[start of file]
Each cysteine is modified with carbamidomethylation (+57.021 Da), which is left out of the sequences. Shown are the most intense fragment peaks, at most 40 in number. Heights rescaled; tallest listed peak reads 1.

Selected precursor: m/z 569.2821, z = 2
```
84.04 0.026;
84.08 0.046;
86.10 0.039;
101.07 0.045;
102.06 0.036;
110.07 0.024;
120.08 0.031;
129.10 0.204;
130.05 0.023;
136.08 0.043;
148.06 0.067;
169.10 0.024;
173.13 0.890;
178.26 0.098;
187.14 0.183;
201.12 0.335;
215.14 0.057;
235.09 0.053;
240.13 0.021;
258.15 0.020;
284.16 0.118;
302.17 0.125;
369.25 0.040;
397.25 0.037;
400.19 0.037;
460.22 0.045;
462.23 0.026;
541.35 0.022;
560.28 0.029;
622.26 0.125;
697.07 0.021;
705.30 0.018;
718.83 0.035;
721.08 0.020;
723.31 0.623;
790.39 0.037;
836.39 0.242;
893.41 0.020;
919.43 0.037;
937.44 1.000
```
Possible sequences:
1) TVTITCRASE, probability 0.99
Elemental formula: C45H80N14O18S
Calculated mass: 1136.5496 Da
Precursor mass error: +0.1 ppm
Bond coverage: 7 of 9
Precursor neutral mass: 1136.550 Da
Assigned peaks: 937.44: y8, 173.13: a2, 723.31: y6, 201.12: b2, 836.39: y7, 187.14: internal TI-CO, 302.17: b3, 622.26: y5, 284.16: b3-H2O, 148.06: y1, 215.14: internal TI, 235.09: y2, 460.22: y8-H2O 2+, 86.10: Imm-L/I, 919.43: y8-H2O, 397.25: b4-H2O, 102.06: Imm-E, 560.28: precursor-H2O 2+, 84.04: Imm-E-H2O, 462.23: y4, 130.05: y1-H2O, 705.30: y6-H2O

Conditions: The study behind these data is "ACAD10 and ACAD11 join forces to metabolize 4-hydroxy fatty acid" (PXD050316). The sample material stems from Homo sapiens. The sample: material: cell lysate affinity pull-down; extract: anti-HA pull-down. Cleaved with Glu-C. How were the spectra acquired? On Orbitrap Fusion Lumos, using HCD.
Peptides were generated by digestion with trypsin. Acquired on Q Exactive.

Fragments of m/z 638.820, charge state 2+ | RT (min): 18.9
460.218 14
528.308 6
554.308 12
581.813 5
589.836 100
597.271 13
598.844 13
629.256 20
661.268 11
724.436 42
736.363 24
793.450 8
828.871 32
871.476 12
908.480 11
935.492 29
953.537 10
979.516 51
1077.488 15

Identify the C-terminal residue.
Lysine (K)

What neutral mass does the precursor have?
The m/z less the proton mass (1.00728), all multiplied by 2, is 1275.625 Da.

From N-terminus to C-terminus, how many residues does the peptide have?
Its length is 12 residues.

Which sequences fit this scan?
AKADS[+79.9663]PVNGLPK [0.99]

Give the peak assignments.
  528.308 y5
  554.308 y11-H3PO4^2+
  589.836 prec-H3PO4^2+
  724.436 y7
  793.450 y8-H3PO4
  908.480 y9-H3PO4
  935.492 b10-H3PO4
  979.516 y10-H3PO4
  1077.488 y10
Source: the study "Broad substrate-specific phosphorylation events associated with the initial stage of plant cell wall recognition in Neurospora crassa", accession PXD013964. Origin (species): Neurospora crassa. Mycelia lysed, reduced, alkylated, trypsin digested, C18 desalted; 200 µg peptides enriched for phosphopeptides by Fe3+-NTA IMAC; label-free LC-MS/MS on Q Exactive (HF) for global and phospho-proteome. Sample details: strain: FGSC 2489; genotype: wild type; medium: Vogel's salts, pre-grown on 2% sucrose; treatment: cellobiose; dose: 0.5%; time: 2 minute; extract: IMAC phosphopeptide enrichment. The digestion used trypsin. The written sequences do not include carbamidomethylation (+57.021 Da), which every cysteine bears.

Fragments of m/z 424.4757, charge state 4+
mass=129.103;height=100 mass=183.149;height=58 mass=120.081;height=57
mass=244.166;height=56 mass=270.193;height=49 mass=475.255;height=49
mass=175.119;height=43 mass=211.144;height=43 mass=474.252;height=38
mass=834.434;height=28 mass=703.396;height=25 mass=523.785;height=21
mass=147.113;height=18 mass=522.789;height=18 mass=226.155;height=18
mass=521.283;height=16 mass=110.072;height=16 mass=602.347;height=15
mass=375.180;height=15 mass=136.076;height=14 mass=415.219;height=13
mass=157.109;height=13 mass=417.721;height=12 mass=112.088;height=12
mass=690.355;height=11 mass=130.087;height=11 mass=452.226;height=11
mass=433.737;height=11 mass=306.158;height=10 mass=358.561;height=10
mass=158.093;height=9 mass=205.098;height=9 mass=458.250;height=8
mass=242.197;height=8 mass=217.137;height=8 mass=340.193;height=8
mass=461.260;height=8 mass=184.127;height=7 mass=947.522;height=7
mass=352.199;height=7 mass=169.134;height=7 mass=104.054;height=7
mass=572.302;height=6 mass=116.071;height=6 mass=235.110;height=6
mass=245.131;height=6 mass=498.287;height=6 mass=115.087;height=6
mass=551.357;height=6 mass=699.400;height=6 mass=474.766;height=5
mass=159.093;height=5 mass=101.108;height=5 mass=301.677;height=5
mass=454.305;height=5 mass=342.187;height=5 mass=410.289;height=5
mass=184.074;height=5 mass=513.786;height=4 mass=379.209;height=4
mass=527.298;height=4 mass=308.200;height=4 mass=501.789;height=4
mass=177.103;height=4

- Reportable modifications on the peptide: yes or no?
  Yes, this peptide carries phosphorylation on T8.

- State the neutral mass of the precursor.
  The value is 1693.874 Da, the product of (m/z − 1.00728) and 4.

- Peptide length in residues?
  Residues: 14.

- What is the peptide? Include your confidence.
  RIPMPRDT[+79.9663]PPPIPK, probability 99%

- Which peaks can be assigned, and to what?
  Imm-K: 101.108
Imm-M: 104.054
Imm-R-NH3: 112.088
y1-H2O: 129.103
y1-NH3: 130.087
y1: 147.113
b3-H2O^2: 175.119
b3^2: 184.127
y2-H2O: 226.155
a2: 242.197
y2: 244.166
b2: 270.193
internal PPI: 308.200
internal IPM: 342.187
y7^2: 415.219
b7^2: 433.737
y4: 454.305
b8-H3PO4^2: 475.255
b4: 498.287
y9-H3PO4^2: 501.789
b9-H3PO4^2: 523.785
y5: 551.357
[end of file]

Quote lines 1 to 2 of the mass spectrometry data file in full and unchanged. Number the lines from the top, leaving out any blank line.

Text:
Each cysteine is modified with carbamidomethylation (+57.021 Da), which is left out of the sequences. Shown are the most intense fragment peaks, at most 40 in number. Heights rescaled; tallest listed peak reads 1.

Selected precursor: m/z 569.2821, z = 2